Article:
I have good news and bad news. The good news is that homelessness has been steadily declining in America since 2007. The bad news is that the number of people most likely to become homelessness has been steadily rising—and it doesn’t show signs of stopping any time soon.
There are a lot of reasons for the increase in the number of vulnerable people. Some of these include low minimum wages and a lack of affordable housing in major cities and for low-income renters. Unfortunately, a new report from Harvard’s Joint Center for Housing Studies and Enterprise Community partners shows that this trend is unlikely to reverse in the next decade.
Suddenly it’s everywhere: Congressional hearings, daily news stories, a pledge from hundreds of mayors. Community leaders and federal officials are talking about ending homelessness for veterans – not as some vague aspiration for the distant future, but by the end of this year, just a few months from now!
What’s going on?
If you ask provider of homeless services in your community what a “typical” homeless person in shelter looks like, they may give you an entirely different answer than a provider in my community would give me. Homelessness doesn’t look the same across the nation, across a state, or even across a community.
It’s true that homeless person is unique, which makes it difficult to understand what homelessness looks like in America, but here’s the catch: unless we understand the general demographic trends in homelessness, we cannot provide the most effective services to end their homelessness.
So how do we these trends of homelessness on a national scale? To address this challenging question, the Department of Housing and Urban Development (HUD) collects data from around the country throughout the year and synthesizes this information into two yearly reports called the Annual Homelessness Assessment Report (AHAR) to Congress, Parts 1 and 2.
In the next two weeks, volunteers across the country will set out to conduct a count of all homeless persons in their communities. Though it may be too late sign up to volunteer in your community’s 2015 Point-in-Time Count (here in D.C., volunteer registration is already closed), you can still help us out at the Alliance.
Every year the Department of Housing and Urban Development (HUD) requires communities to conduct sheltered counts of people living in emergency shelter or transitional housing. Every other year, HUD requires communities to conduct unsheltered counts of people living in a place unfit for human habitation (such as in an abandoned building or in a park). This year is one of the years that both counts are required, so every community will be conducting both a sheltered and an unsheltered count.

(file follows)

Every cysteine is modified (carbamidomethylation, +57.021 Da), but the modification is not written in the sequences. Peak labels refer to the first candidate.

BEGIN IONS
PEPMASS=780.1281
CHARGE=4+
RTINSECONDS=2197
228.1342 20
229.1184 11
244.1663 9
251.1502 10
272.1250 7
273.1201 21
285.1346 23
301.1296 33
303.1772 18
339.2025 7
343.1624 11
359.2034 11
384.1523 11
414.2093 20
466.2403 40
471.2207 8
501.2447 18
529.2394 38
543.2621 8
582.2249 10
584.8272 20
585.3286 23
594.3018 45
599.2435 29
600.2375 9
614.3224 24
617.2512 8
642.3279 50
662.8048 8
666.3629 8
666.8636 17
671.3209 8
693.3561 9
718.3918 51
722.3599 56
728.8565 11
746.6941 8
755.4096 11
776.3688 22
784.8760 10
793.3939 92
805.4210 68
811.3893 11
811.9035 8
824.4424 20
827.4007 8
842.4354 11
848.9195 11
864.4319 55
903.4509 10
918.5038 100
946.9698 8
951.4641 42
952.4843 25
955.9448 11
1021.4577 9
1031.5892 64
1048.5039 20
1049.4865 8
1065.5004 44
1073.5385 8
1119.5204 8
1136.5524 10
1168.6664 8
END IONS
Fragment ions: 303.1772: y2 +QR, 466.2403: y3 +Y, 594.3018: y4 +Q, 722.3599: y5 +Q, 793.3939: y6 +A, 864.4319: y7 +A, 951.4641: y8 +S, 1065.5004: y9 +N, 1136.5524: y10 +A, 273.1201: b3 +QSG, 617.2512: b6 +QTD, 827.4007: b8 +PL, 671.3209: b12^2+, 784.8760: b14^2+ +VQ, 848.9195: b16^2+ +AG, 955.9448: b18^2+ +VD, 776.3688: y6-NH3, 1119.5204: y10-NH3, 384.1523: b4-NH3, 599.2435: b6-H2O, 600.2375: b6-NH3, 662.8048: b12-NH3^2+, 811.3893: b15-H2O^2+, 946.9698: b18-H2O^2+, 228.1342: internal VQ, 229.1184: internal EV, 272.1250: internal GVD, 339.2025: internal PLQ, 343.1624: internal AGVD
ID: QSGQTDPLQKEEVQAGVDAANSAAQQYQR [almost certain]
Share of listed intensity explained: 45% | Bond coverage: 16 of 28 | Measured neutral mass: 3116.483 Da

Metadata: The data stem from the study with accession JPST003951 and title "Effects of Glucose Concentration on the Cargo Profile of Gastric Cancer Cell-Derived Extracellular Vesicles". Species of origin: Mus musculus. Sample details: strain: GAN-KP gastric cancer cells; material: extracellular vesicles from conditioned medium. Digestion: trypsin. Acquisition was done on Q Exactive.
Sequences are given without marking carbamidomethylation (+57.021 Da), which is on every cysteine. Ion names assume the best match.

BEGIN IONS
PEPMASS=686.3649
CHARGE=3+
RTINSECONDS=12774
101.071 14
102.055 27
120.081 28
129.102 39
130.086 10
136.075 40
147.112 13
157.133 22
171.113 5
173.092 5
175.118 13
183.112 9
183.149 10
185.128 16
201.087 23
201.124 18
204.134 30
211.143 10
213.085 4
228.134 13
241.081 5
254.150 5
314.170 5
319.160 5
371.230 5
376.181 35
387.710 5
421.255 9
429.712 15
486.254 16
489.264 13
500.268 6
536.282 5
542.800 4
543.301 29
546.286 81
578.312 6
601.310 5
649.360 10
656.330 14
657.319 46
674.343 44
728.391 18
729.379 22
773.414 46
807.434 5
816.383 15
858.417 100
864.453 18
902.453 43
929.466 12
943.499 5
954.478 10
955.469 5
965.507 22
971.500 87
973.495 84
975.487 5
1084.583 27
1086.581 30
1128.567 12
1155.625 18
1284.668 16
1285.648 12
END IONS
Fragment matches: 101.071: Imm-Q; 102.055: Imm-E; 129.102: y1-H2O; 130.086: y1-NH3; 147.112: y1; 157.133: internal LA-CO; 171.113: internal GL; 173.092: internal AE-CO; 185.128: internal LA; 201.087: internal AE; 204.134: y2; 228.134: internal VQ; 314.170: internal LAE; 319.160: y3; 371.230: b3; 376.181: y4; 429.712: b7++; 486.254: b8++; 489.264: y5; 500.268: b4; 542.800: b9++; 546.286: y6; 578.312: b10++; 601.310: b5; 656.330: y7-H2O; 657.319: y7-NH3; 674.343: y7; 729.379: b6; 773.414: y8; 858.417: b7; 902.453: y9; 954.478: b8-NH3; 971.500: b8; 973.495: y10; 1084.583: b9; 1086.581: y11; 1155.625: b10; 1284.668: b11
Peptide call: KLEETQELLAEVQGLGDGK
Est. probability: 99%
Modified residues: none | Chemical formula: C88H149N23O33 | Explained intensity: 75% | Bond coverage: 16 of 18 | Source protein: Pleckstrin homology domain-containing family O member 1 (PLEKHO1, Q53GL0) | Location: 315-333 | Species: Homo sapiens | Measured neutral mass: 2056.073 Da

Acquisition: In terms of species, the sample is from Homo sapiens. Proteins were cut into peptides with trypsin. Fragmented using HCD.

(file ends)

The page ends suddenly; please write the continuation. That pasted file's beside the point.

Here at the Alliance, we track this data as it is released. Different communities release their count data at different times, and we want to know which communities are reporting an increase in homelessness and which ones are reporting a decrease. Of course, there are a lot of communities across the nation, so we can’t do this without your help.
January is upon us, and that means the 2015 Point-in-Time (PIT) Count is right around the corner. This year, in addition to their annual sheltered count, communities are required by the Department of Housing and Urban Development (HUD) to conduct an unsheltered count of people sleeping in places unfit for human habitation, such as on the street or in a park.
As part of their preparation, communities around the country are training volunteers to conduct unsheltered counts. Unsheltered counts are generally conducted on a single night in January, which means that communities must rely on volunteers to find and count as many unsheltered homeless people as possible. Volunteers are critical to the unsheltered count process, as many communities wouldn’t be able to conduct unsheltered counts without them.
Counting unsheltered homeless people is a daunting task. Not only are many unsheltered homeless people hard to find, but members of some homeless subpopulations, like homeless youth and LGBTQ individuals, congregate in different areas than larger populations and may try to avoid being identified as homelessness. Locating them requires different strategies.